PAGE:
The ultrarunners’ top kit tips

Sheep don't get sunburnt and they don't sweat either! Here are the ultrarunners' top kit tips.


"Don't stick rigidly to the distance or elevation. I usually think I’m just going on an adventure. When you're running from work or home, over the mountains here, you don't think about the distance."

Shanga Balendran (27) tells us about her run from Svolvær to Kabelvåg in Lofoten, where she lives. The mountains she is talking about is Tjeldbergtind and the distance is just over 10 kilometers with elevation of at least 3-400 meters'. It's not at all like taking the bus!

For 25-year-old Kristoffer Eftedal, who is running with us, running is about both companionship and competition. But above all, running should be a game.

"I like to say that I run for pleasure, but now I’m someone who thinks that everything about running is fun! Even the hardest interval can be pleasurable, so you have to be able to enjoy it and have fun," he says.


Love of nature

We’ve joined Shanga and Kristoff on a training run in Lillomarka, outside Oslo. The two ultrarunners maintain a steady pace across the hilly terrain, which this part of the forest is known for.

To call yourself an ultrarunner, you have to be comfortable running farther than a traditional 42k marathon. But you can also call yourself a mountain runner or trail runner, without having to run so far. As Shanga and Kristoff put it, the goal is more about finding what's right for you and your body in the joy of running.


"There are very few things that give you the same feeling as running in the mountains. It’s a feeling of being at one with nature," says Shanga while we have a rest.

"I love flowers, I think it’s fun looking at the different mountain flowers and birds, and learning the names of species, and so on. You get to see a lot when you're out for a long run on the trail, so I don't really care about the competition and the training part of it, even though I have a broad training background."

She sticks a wood anemone in her hairband before we run on.


Building stone on stone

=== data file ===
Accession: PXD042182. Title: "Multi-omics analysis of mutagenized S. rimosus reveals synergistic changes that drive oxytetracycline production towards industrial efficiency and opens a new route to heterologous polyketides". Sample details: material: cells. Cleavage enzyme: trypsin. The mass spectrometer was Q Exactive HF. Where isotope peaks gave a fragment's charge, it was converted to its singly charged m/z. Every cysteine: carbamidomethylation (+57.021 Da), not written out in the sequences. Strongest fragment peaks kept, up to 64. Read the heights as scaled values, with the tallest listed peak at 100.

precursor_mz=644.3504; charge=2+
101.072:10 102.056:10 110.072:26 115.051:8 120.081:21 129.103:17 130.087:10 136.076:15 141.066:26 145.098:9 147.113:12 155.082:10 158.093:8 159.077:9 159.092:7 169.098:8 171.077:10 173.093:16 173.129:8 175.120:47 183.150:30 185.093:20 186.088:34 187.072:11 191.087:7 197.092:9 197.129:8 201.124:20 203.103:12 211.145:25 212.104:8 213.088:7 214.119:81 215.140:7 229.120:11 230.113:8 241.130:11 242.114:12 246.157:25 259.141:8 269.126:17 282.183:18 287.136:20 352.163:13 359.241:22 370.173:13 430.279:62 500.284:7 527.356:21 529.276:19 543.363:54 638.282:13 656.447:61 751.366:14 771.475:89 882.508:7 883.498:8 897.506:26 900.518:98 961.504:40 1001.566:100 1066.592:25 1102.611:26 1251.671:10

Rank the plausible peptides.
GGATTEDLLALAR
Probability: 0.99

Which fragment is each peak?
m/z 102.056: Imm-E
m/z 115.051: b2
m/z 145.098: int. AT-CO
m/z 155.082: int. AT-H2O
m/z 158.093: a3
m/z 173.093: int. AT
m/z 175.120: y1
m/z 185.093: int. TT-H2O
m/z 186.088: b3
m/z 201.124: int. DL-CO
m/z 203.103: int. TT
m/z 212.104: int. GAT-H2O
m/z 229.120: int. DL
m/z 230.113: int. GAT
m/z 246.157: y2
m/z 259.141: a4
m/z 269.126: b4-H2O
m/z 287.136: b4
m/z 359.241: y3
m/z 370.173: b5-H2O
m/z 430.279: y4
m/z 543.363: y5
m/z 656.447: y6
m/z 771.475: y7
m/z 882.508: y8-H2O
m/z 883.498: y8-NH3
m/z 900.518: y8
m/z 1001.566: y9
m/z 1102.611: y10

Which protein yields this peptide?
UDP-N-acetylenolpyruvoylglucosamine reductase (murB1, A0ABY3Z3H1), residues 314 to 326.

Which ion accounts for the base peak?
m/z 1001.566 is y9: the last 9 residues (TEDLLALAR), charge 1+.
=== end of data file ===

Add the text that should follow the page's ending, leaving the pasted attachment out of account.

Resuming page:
For your average sneaker wearer, an eight-hour run can seem daunting, but the arguments for giving it a go here are pretty persuasive. But where do you start?

Both our running companions explain that they have a background in organized sports from childhood, but the common denominator is that they have always enjoyed running. They started on long distances a few years back.

"I’ve always run, in a way. But it was when I moved to Bergen to study that I pursued running more, and the runs became longer and longer. Back then I would run in the mountains almost every other day. Since then, the pleasure has just become more and more," says Kristoffer.


It sounds just as simple as the sport itself basically is: Just run a little more every day and you’re suddenly there.

"I like heading out and then suddenly 8 hours have gone. I’ve forgotten time and absorbed myself in the birds, the peaks and the flowers. I can reach a peak and feel that “Oh, I can easily reach the next peak and the next...” says Shanga.

"My body has come further today than it had four years ago. It’s a really deep sense of achievement," she adds.


"Always Prepared!"

It’s about being not being weighed down and free to move, but if you’re heading into the mountains for a while, you also need to be prepared for changes in the weather. That’s why they have a small hip belt with them to carry a few provisions and they choose their clothing carefully.

Wool is therefore one of the most important bits of kit, because then you’re always prepared.

"Shoes with good grip are important, but it is even more important that they fit your feet. And for someone who lives in Lofoten, I usually say that it’s wool briefs season all year round!" laughs Shanga.

"I mainly only run in wool t-shirts, wool briefs and thin wool socks. I do that all year round," she adds.


The reason why a good wool t-shirt is so important is because sheep don't sweat. You would think that wool is impractical for sheep on a hot summer’s day, but it actually helps to regulate their temperature. Plus, it blocks out UV rays, so sheep don't get sunburnt either!

The durable and airy fibers are the reason why wool is a good companion for running. It’s also gentle on the skin and allergen-free. That’s why they're wearing Ulvang’s Pace t-shirt in Wool today.


For Kristoffer, there is another obligatory item on the packing list:

"Permanent items of the kit are short slit shorts and wool socks – all year round. I wear these as wool is comfortable if your legs get wet. Then it's not a problem. It doesn't feel wet or cold, even when it’s cold outside," says Kristoffer.

"Also, wool is antibacterial, so you don't get problems with your legs when wearing shoes for a long time."


Enjoy it!

For those of you who have heard the advice before, whether it’s on a run or being a parent of young children, we know that it’s not always that easy "To just enjoy it", but to like running helps cultivate the pleasure. Then the hard work becomes secondary.

So it’s all about enjoying what the running brings you – and remember to play on the trail!

"The game for me can take shape in so many ways. When I ran over a muddy puddle, the game was to stamp as hard as I could in that puddle. It can be as simple as watching the mud splash out the puddle."

"It can be jumping from stone to stone, flapping your arms as you go downhill. You have to have fun, it’s actually good exercise too! It creates a form of natural movement.